Woven fabrics | Weaving is a fabric forming technology where two sets of yarn namely warp thread (0°) and weft threads (90°) interlace orthogonally (interlace at right angle). Warp threads run along the process/looming direction (lengthwise), whereas weft yarns run along the loom width. Weft threads are also known as filling yarn. The weaving is one of the most popular fabric forming technologies. Some other fabric forming technologies are knitting, braiding, non-weaving. A woven fabric is a textile manufactured by weaving. Woven cloth is often woven on a loom with a large number of threads. In the bias orientation, woven fabric only extends diagonally. Woven fabric may be made on a variety of looms, from handlooms to power looms. Woven cloth may be used to make shirts, trousers, and jeans. Due to the usage of two or more threads, woven fabric is somewhat thick.
Characteristics of woven fabrics
- Woven fabrics are composed of two sets of yarns.
- Warp and weft yarns are interlaced at right angles.
- Warp yarns run along the length of the fabric and weft yarn runs across the width or perpendicular to the warp.
- Warp and weft yarns are kept together by weaving them over and under each other.
- Woven fabrics are more durable than other types of fabrics.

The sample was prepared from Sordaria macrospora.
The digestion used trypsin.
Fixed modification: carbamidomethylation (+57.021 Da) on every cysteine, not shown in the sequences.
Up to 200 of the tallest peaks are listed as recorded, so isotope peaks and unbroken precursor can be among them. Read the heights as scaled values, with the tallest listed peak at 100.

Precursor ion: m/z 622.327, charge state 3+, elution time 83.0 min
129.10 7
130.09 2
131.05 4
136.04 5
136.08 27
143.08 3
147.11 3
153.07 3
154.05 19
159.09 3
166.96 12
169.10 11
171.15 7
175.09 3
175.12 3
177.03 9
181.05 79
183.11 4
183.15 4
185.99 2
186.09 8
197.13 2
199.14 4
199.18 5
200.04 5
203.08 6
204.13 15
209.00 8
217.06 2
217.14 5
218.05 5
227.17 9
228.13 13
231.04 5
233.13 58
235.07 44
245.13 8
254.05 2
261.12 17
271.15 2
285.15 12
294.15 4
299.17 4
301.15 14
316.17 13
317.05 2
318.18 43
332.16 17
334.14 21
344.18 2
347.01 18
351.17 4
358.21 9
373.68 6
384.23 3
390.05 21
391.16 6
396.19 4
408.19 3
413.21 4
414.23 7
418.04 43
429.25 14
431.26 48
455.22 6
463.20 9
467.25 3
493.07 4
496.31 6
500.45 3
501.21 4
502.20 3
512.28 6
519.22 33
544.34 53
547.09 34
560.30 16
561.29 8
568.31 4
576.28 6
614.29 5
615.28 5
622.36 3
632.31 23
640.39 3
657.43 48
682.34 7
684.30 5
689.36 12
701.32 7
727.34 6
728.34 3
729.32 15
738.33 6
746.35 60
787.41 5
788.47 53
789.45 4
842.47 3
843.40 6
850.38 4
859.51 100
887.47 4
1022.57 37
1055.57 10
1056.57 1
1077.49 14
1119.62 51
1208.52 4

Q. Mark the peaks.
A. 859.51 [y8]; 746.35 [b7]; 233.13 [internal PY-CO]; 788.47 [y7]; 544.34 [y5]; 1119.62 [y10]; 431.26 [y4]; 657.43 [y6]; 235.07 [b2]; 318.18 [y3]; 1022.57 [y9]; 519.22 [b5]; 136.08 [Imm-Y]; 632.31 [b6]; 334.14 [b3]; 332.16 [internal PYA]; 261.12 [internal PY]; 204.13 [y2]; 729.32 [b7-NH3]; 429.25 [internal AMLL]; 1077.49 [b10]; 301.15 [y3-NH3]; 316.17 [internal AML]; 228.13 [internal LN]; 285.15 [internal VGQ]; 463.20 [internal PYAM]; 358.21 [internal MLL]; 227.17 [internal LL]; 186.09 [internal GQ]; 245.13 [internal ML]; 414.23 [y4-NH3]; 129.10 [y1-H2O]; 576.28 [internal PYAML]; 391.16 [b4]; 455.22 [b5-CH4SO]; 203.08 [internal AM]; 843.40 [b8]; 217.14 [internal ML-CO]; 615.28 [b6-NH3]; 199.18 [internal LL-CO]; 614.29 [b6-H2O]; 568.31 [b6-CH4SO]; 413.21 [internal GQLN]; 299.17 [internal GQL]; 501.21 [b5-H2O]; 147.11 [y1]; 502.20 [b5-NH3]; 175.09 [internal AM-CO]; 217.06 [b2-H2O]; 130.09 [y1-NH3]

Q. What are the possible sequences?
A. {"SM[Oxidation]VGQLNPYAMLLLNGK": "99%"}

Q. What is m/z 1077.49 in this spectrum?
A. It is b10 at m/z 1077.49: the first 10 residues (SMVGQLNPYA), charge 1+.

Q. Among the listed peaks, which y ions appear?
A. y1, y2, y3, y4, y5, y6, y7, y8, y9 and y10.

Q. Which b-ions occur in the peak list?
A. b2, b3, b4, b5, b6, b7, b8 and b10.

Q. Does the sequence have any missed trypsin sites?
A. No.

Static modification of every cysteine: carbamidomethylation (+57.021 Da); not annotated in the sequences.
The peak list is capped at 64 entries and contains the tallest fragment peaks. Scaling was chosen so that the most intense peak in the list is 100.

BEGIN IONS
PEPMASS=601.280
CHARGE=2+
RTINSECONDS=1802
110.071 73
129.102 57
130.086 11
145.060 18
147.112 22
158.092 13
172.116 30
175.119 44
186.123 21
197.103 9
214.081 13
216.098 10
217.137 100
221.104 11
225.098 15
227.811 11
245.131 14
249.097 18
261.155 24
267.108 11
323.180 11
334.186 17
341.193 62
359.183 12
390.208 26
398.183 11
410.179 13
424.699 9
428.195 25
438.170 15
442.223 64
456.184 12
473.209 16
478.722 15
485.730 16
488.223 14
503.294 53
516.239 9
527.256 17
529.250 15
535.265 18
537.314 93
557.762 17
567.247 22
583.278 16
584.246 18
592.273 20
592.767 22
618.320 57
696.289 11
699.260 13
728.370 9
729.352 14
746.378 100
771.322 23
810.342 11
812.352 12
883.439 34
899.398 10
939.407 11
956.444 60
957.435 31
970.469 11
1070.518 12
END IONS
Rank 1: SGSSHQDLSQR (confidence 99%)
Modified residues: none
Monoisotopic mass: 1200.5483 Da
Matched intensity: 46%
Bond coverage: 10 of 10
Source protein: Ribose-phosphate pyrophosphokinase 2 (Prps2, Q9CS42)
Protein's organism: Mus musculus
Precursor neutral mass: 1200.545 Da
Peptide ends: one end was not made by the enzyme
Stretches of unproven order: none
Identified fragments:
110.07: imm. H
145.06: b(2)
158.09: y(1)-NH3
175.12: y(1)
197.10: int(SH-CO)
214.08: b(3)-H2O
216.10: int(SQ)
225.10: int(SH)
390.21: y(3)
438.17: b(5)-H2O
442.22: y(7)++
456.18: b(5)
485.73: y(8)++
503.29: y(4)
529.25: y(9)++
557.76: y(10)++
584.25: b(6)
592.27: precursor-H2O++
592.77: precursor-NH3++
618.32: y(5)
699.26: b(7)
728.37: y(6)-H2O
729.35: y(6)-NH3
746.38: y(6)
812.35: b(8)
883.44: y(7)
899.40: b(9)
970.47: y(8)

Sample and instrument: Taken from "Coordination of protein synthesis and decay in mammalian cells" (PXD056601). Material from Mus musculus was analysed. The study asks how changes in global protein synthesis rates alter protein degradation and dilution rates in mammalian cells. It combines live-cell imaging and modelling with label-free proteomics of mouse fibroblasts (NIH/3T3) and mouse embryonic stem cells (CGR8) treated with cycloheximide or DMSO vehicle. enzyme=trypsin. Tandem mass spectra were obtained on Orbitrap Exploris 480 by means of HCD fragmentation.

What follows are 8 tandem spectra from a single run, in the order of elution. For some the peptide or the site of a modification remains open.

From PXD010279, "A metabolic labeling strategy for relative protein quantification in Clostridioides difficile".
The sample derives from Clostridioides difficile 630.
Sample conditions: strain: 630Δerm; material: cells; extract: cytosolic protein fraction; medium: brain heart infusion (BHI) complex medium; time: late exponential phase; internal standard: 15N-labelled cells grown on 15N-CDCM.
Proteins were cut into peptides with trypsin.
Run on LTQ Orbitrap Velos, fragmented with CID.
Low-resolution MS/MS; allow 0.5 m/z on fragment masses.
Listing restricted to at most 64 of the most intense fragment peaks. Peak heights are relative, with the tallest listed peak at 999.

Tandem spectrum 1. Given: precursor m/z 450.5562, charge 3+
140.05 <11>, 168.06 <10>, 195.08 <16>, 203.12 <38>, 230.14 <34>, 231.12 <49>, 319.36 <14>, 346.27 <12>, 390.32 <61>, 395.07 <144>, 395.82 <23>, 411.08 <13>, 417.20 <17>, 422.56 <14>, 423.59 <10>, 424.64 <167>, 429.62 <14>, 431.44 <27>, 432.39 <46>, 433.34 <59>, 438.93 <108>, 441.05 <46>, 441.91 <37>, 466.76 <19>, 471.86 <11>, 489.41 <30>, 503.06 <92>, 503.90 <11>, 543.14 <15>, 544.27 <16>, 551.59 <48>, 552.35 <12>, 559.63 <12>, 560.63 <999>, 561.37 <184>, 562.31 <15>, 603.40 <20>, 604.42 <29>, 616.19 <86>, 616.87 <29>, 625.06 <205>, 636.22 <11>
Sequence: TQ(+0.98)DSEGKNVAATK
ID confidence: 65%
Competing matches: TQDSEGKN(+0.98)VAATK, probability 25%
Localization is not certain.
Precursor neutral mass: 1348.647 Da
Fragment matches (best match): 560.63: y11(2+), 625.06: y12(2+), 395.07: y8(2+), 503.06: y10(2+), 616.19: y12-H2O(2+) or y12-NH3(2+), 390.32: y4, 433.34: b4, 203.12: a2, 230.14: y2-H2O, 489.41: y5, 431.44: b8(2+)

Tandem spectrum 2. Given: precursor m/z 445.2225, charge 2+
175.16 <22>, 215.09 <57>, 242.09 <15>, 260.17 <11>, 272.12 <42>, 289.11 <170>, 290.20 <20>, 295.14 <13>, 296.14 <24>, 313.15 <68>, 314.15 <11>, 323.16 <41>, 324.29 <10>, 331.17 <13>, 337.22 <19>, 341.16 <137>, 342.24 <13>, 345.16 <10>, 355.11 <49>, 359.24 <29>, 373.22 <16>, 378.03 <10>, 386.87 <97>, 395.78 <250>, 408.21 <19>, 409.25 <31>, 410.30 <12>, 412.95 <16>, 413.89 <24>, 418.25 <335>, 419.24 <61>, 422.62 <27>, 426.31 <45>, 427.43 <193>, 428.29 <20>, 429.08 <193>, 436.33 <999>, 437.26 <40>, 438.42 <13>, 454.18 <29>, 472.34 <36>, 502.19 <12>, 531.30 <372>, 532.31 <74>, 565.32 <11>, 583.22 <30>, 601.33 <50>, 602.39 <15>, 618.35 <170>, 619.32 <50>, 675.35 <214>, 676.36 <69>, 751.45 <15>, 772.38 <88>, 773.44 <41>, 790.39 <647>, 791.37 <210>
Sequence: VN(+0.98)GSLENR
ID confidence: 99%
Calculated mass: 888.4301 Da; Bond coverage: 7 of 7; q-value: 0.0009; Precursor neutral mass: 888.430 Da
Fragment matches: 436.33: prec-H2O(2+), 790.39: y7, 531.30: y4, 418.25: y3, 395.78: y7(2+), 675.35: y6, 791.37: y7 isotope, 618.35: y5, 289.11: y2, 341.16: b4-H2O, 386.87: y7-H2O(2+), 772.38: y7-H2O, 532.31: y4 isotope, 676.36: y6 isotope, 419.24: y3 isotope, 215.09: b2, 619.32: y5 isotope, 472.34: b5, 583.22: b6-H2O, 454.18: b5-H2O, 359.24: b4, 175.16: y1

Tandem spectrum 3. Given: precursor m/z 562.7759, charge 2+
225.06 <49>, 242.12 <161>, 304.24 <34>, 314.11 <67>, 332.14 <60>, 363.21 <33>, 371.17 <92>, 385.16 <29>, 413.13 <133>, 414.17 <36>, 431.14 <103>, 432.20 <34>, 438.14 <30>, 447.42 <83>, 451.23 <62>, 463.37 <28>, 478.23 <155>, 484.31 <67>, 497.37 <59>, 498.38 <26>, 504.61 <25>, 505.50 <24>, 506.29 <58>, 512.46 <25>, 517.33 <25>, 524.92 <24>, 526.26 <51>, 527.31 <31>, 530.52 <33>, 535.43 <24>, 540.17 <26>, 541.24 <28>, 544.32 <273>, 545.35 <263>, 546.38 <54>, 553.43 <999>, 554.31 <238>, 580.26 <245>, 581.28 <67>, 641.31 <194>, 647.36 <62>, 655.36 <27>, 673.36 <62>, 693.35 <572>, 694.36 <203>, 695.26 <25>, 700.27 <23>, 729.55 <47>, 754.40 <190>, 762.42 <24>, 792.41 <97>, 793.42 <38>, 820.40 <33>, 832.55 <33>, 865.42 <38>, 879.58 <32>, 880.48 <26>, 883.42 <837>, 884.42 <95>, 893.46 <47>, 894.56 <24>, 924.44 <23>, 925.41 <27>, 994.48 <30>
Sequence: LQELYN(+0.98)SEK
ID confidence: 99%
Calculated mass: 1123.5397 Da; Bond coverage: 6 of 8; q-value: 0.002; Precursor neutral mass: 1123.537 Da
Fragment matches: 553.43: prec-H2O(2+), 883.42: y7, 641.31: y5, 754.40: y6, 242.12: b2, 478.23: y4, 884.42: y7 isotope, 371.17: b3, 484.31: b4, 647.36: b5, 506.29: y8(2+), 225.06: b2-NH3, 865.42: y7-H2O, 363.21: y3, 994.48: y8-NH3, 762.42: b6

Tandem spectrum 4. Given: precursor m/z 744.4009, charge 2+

- Less stretch ability in the longitudinal and transverse direction. However, shows somewhat stretch ability diagonally.
Types of woven fabrics
1. Basic fabric structures
These are the basic woven fabric structures. For example: Plain fabrics, twill fabrics and satin or sateen fabrics. Satin fabrics are warp floated woven fabrics, whereas sateen fabrics are weft floated.
2. Advanced fabric structures
These types of woven fabrics can be of various two-dimensional and three-dimensional woven fabrics. Detail classification of the compound woven fabric structures are presented in figure 1.
|Classification of woven fabrics|
Textiles with three dimensions through thickness, known as X-direction, Y-direction, and Z-direction, are known as 3D woven fabrics. For 3D fabric constructions, yarn interlacing is usually done in three directions: longitudinal (X), cross (Y), and vertical (V) (Z). Three sets of strands, warp yarn, weft yarn, and z-yarn, are interlaced to create 3D woven fabric. The z-yarn reinforces the fabric by joining the warp and weft yarns through the thickness of the fabric during the development of 3D woven fabric. Three-dimensional (3D) angle-interlock woven textiles with high plasticity, mature technology, high efficiency, and cheap cost could be employed as high-properties composite preforms, and they have been widely used in the holistic processing of composite components. Some 3-D woven fabric schematics are shown below:
|Schematic view of the 3D orthogonal woven fabrics|
|Two kinds of woven structures: (a) three-dimensional orthogonality weave fabric, (b) three-dimensional interlock angle weave.|
|3D woven structures: (a) orthogonal, (b) through-the-thickness angle interlock, (c) layer-to-layer angle interlock, and (d) fully interlaced.|